Biden lashes out at Trump after election win confirmed
Biden praised voters for casting ballots in record numbers on November 3 despite fears of COVID-19 and 'enormous political pressure, verbal abuse and even threats of physical violence' against those running the election.
WASHINGTON, United States - Joe Biden said Monday that US democracy proved "resilient" against Donald Trump's "abuse of power" after the Electoral College confirmed him as the next president, shutting the door further on unprecedented efforts to overturn the results.
In his first extended attack on Trump since the election, Biden said in his hometown of Wilmington, Delaware, that the president and his allies "refused to respect the will of the people, refused to respect the rule of law, and refused to honor our constitution."
Biden was referring to a Republican lawsuit, supported by Trump, that sought to overturn the results in several key states, before it was rejected unanimously by the Supreme Court last Friday.
Biden praised voters for casting ballots in record numbers on November 3 despite fears of COVID-19 and "enormous political pressure, verbal abuse and even threats of physical violence" against those running the election.
"The flame of democracy was lit in this nation a long time ago. And we now know nothing, not even a pandemic or an abuse of power can extinguish that," Biden said.
"Our democracy -- pushed, tested, threatened -- proved to be resilient, true, and strong."
Biden said that Trump has had full opportunity to contest the results in court and "in every case no cause or evidence was found to reverse or question or dispute."
With the Electoral College having formalized his victory just hours earlier, Biden told the bitterly divided country: "It's time to turn the page."
"I'm convinced we can work together for the good of the nation," he said.
TRUMP'S ATTORNEY GENERAL DEPARTS
Trump continues to maintain that he was cheated of victory, even if his lawyers have not persuaded one court that they have a case.
On Monday he announced that Attorney General Bill Barr, who contradicted his fraud claims, would leave his post next week.
"Bill will be leaving just before Christmas to spend the holidays with his family," Trump tweeted.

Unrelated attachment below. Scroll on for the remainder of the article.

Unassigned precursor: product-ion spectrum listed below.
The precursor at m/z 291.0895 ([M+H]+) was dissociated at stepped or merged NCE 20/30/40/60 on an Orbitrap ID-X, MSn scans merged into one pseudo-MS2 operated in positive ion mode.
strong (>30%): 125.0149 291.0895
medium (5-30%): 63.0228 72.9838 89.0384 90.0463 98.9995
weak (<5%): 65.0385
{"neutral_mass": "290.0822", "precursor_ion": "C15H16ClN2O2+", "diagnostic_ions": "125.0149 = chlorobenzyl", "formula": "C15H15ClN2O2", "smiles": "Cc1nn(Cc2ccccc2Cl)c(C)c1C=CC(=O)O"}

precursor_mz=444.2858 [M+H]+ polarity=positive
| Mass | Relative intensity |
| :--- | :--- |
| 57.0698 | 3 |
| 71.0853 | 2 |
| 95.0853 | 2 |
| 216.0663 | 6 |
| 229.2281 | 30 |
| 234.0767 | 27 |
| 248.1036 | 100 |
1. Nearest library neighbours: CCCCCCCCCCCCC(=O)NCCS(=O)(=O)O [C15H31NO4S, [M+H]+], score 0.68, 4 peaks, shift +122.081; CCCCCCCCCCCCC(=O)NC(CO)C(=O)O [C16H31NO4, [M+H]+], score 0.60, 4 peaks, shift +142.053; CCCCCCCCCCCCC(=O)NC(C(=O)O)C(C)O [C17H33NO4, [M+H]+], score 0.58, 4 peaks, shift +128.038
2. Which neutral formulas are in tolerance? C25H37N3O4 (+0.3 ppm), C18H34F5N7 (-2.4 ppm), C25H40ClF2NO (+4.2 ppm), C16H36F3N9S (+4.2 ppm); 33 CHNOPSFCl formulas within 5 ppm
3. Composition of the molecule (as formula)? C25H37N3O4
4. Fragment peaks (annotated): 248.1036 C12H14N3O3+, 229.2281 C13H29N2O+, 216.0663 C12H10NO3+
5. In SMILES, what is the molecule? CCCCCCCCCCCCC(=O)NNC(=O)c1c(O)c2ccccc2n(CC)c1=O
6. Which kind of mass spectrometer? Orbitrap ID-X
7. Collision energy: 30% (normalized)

The Electoral College vote, a formality confirming the will of voters expressed at the polls, is usually ignored by all but hardcore politics buffs.
This year, the somewhat arcane procedure took center stage as the US election system withstood weeks of assaults from the powerful president and much of his party.
Biden only needed 270 of the 538 Electoral College votes, which are divided up among the 50 states and he was headed for a total of 306 against Trump's 232. Counting was underway all day and when it got to California, the Democrat went over the minimum amount, making him officially the president-elect from that point on.
California's electors burst into applause as the presiding officer read out the tally.
Biden, Barack Obama's former vice president, will be sworn in as the 46th president on January 20.
Disinformation spearheaded by the president and spread by popular commentators on Fox News and new conspiracy theory-mongering outlets like Newsmax means many Americans have all but given up faith in their own institutions.
Thousands of Trump supporters, including members of far-right groups, protested in Washington at the weekend, brawling with counter-protesters, while in Georgia footage showed armed activists in camouflage parading at the state Capitol to support Trump's claims.
Polls show as few as one in four Republican voters accept the election results.
Trump maintained his stream of threats and unsubstantiated claims on Twitter Monday, citing "massive VOTER FRAUD" and declaring that certifying election results would be "a severely punishable crime."
The legal Electoral College vote, however, puts an official stamp on what voters already decided on November 3.
"Although I supported President Trump, the Electoral College vote today makes clear that Joe Biden is now President-Elect," tweeted a Republican senator, Rob Portman, signalling the changing tide.
In another shift, the staunchly Trump-supporting editorial board of The Wall Street Journal told Trump that his time is up.
"President Trump's legal challenges have run their course, and he and the rest of the Republican Party can help the country and themselves by acknowledging the result and moving on," it said.
Ahead of Biden's inauguration one major formality remains, when Congress, presided over by Vice President Mike Pence, opens up and counts the electoral votes on January 6.